•A one alpha gene deletion (alpha thalassemia minima or silent carrier: a-/aa) will not be detected by a CBC as affected individuals are not anemic, their red blood cells (RBCs) are not microcytic (although mild hypochromia may be noted on the blood smear), and their protein chemistry analysis is normal. Case reports have described females with a normal CBC who were silent carriers and gave birth to a child with Hb H disease when the partner was a carrier of an alpha 0-thalassemia trait (two alpha genes in cis).
•Similarly, some cases of nondeletional alpha gene variants such as a constant spring carrier state often display normal MCV and MCH. Though these minor variants mostly do not have a role in the prevention of Hb Bart's hydrops fetalis, they do contribute to the risk for an offspring with three alpha genes affected (Hb H disease) if the partner of the carrier is an alpha 0-thalassemia trait carrier (two alpha genes in cis).
It is important to note that hemoglobin analysis by protein chemistry methods in the setting of combined iron deficiency and beta thalassemia trait can miss typical changes characteristic of thalassemia trait (primarily increase in Hb A2); therefore, iron deficiency, particularly when severe (estimated at ferritin level less than 15 ng/mL), should be corrected prior to making a definitive diagnosis by these methods. If timely correction is not possible, DNA-based testing can be performed since results are independent of iron status. (See "Anemia in pregnancy", section on 'Treatment of iron deficiency' and "Diagnostic approach to anemia in adults", section on 'Microcytosis (low MCV)'.)
●DNA-based confirmatory tests are typically performed when:
•First-line screening test results are abnormal or ambiguous (eg, microcytosis with normal protein chemistry tests) OR
•The patient has normal first-line screening test results but epidemiologic or familial risk factors for alpha thalassemia (see "Diagnosis of thalassemia (adults and children)", section on 'Epidemiology') OR
•The pregnancy is at an advanced gestational age where definitive diagnosis needs to be achieved rapidly for pregnancy management.
Knowledge of the exact variants(s) can assist in predicting the clinical phenotype and discussing it with the prospect parent(s).
For suspected beta-thalassemia carriers, if beta sequencing is not diagnostic, then further testing is available, such as beta multiplex ligation dependent probe amplification (MLPA) for rare beta globin deletions as well as testing for hereditary persistent fetal hemoglobin. Alpha multiplex gap polymerase chain reaction (PCR) and alpha MLPA are specific methods for detection of alpha globin deletions (as well as alpha globin duplications). Various DNA-based diagnostic strategies have been developed; some use targeted mutation-specific methods to detect either point mutations or gene deletions, while others use more generic DNA methods (such as automated Sanger sequencing for detecting point variants) that better address multiethnic populations . Some specialized laboratories for hemoglobinopathy testing located in the United States are listed in the table (table 4). (See "Diagnosis of thalassemia (adults and children)" and "Sickle cell trait", section on 'Screening' and "Diagnosis of sickle cell disorders", section on 'Laboratory methods'.)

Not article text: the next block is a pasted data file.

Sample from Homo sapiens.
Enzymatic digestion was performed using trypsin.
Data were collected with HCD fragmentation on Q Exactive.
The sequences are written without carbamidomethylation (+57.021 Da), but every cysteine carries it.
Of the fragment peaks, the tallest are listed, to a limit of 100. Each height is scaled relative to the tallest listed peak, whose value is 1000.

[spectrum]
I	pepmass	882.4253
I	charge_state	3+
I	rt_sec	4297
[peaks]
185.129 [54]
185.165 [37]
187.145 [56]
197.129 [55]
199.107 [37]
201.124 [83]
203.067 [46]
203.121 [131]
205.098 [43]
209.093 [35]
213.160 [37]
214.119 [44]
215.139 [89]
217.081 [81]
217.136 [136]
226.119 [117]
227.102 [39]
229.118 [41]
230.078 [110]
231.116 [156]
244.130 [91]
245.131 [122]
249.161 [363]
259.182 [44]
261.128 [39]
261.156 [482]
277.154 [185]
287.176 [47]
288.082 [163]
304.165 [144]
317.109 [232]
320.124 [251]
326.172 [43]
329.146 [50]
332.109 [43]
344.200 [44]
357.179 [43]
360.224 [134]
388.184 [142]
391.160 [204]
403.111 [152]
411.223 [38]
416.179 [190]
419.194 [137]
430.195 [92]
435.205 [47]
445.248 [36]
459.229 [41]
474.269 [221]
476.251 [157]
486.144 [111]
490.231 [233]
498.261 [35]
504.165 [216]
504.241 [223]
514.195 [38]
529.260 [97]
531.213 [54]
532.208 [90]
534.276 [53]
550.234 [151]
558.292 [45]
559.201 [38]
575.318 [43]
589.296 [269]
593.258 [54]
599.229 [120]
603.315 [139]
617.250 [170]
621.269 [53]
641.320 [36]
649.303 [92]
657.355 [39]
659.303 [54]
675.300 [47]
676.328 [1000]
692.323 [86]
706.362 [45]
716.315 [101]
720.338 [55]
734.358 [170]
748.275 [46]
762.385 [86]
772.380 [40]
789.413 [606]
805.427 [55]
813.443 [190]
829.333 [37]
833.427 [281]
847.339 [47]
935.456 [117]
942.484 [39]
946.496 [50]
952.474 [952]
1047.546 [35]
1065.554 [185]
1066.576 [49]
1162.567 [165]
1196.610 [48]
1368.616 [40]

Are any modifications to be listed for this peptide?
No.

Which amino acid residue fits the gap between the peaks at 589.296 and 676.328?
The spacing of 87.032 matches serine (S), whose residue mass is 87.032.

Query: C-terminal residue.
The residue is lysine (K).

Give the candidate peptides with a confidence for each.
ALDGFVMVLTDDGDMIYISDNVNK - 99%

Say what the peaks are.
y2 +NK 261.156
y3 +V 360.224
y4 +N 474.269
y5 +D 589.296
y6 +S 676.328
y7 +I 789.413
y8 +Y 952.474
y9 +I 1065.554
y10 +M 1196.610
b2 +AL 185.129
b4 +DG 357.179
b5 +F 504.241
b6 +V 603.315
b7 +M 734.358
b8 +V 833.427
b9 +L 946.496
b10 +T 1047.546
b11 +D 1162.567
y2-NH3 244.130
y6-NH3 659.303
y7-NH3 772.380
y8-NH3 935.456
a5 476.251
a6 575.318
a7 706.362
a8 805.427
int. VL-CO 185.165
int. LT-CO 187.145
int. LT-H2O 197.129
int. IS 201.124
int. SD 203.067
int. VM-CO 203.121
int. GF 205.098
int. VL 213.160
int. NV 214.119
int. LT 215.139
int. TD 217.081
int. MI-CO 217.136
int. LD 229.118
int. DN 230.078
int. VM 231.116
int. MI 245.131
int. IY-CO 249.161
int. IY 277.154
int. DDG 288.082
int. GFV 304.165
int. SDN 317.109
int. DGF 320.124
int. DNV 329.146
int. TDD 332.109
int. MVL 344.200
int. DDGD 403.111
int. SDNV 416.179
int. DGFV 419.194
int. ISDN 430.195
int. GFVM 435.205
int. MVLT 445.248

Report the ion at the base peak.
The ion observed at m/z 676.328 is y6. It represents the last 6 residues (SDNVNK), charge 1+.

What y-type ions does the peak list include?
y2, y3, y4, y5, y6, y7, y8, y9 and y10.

Role of simultaneous partner screening — If the time to obtain test results is important for maximizing reproductive options, then both members of the couple are screened simultaneously. This might require DNA-based testing early on to obtain a definite diagnosis quickly and efficiently, particularly if there is parallel iron deficiency that has not yet been corrected.
Male partner unavailable for screening — If the male partner is unavailable for or declines screening, fetal diagnostic testing should be discussed and offered, especially in high-risk ethnicities.
Recommendations of select organizations
●American College of Obstetricians and Gynecologists – In the United States, the American College of Obstetricians and Gynecologists (ACOG) recommends carrier screening and counseling for genetic conditions, ideally before pregnancy. Firstline for hemoglobinopathy carrier screening, includes a CBC evaluating red cell indices in all pregnant individuals . A hemoglobin electrophoresis (or other protein chemistry method) is performed in addition to a CBC if there is suspicion of hemoglobinopathy based on ethnicity (African, Mediterranean, Middle Eastern, Southeast Asian, or West Indian descent) or if red cell indices show a low mean MCV or MCH. Characteristics other than ethnicity that are associated with a higher risk for an individual to be a hemoglobinopathy carrier include a history of chronic anemia or stillbirth, a relative with a hemoglobin structural variant or thalassemia, and consanguinity .